‘Food miles’ an export challenge

UK supermarket chain Tesco’s planned “carbon friendly” measures, such as the introduction of carbon-counting labelling and restrictions on airfreighted food stocks, has raised concerns about possible knock-on effects for the South African export industry.
Issue Date: 13 April 2007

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UK is a major market for SA fresh fruit and vegetables. Tesco plans to cut airfreighted produce from 2% to 3% to less than 1%, a move which may impact on the profits of exporters of berries and designer vegetables that use airfreight.

Chris Charter, from Well-Pict South Africa, a company that runs several strawberry farms in the George area and exports to supermarkets in the UK, said, “It does concern us because we are building our business on exports and strawberries cannot be sent by ship. Flying is the only option.” While the focus on the environment is welcome, the measures will have unintended consequences for farmers in the southern hemisphere who rely on exports.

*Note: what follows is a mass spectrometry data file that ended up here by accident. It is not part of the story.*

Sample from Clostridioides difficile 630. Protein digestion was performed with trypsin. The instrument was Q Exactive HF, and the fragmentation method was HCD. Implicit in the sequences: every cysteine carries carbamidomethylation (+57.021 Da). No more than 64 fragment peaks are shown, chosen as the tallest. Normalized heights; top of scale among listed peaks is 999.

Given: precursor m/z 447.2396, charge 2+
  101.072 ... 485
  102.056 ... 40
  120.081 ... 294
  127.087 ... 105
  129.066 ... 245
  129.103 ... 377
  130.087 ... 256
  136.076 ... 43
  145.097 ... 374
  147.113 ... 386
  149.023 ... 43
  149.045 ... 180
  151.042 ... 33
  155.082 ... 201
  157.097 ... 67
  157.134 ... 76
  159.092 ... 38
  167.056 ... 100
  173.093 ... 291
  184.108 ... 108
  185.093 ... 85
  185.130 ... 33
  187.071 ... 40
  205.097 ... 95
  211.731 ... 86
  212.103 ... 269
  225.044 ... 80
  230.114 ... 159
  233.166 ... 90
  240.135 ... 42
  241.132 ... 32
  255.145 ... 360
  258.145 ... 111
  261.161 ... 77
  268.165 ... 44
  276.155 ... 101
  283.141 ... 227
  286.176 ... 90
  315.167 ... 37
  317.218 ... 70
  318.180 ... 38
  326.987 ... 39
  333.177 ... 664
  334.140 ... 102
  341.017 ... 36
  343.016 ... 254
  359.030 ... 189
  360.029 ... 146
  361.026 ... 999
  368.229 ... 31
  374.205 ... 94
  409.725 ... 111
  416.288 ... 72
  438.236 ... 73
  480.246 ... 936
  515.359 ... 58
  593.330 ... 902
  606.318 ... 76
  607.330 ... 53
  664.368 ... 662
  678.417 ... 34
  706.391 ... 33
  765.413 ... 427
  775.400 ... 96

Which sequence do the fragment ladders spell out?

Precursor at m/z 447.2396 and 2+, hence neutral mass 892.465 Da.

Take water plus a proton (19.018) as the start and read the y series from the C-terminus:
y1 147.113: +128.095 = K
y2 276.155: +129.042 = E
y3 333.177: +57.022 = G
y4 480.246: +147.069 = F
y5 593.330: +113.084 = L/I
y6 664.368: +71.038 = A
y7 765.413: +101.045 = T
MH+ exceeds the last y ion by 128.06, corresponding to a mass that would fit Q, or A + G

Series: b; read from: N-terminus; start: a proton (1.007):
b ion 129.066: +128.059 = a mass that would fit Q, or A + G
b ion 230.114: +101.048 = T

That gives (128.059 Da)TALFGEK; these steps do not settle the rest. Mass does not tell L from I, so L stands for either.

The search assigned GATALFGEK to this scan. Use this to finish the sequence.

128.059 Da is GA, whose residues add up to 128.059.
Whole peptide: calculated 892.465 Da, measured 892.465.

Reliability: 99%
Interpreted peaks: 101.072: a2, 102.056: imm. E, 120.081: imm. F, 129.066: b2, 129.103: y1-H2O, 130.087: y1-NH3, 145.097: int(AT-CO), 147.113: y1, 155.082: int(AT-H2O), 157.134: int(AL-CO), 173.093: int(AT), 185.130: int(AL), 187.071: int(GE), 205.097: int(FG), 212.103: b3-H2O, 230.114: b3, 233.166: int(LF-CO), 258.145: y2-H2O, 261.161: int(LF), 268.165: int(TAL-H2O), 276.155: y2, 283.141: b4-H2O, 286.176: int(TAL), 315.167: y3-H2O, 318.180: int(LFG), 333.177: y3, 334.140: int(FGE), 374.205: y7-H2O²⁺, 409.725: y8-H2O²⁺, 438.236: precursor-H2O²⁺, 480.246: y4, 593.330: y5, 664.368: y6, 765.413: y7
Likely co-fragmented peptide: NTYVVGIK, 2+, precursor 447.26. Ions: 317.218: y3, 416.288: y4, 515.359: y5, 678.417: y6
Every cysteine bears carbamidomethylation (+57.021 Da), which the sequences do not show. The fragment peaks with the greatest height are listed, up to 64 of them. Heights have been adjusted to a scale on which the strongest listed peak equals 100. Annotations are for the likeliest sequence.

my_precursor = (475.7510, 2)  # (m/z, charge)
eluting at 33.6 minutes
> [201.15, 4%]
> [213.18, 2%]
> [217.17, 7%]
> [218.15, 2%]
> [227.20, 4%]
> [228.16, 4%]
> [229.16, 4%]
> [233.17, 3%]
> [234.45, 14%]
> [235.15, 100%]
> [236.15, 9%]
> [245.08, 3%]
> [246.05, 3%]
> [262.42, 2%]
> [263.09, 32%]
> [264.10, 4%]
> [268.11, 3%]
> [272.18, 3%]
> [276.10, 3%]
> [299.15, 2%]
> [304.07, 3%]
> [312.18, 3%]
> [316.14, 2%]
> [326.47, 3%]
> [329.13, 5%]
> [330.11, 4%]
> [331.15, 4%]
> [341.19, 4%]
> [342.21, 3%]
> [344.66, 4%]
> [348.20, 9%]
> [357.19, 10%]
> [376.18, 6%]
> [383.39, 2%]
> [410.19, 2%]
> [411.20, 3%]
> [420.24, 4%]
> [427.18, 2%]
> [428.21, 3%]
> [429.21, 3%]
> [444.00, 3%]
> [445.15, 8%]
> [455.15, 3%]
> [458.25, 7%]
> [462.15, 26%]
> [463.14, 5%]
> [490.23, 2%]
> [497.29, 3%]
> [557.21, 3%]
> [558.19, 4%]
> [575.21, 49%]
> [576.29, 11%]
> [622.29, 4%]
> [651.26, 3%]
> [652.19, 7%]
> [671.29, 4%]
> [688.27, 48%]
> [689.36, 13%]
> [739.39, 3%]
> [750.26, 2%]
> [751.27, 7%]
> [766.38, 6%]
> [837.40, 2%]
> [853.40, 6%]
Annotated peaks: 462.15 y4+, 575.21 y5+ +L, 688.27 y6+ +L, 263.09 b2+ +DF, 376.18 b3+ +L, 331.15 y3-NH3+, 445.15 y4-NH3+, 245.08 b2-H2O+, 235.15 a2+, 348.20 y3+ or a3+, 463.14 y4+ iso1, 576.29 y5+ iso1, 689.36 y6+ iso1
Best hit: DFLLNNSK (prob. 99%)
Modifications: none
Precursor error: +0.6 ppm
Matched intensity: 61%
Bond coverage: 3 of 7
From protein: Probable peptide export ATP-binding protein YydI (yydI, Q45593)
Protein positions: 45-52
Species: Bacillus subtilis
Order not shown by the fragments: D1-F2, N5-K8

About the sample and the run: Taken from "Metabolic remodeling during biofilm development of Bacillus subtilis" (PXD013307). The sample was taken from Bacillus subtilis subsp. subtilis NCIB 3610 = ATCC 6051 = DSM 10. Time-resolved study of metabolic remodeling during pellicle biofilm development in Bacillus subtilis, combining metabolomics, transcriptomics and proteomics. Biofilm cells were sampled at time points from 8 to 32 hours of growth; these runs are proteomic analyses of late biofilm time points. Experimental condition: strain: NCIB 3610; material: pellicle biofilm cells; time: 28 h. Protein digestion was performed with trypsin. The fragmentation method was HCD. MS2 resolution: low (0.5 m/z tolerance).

Richard Worthington, coordinator of the SA Climate Action Network, said potential negative impacts would include creating disadvantages against produce from developing countries in world markets and to therefore undo the work of development and trade projects based on exports. Anton Rabe (above), CEO of the Deciduous Fruit Producers’ Trust, said the debate was in its infancy. “At this stage it has been noted, discussion within the industry has started and how we will respond is difficult to say.” Stefan Conradie, product manager for the African Pome and Stone Fruit Association, said his organisation was planning a study that would look at the issue.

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Martin Dunnett, UK trading director for fresh fruit marketer Capespan, said green issues were “key drivers” in the UK market and retailer demands for environmental accreditation in terms of waste management recycling and pesticide reduction should be recognised. But he added that many growers had responded positively to market demands, and that this was a chance for them to be more involved in setting the agenda rather than responding to the latest demands. – African Eye News Service/West Cape News